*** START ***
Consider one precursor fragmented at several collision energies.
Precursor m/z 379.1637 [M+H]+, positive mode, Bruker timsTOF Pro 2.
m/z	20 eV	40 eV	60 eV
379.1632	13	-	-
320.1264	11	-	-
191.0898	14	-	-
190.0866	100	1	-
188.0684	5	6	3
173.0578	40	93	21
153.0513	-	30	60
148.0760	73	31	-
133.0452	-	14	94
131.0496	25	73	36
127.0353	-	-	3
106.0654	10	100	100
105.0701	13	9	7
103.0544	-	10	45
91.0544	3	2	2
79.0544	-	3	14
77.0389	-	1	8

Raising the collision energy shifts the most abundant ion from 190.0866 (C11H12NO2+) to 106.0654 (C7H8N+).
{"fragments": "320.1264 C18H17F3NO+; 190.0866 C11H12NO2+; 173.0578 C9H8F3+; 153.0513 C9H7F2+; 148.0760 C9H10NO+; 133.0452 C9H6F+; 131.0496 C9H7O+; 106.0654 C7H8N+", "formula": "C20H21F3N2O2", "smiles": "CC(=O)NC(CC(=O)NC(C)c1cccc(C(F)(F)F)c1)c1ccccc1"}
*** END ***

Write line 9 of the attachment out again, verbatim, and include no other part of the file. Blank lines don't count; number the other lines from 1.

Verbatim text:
173.0578	40	93	21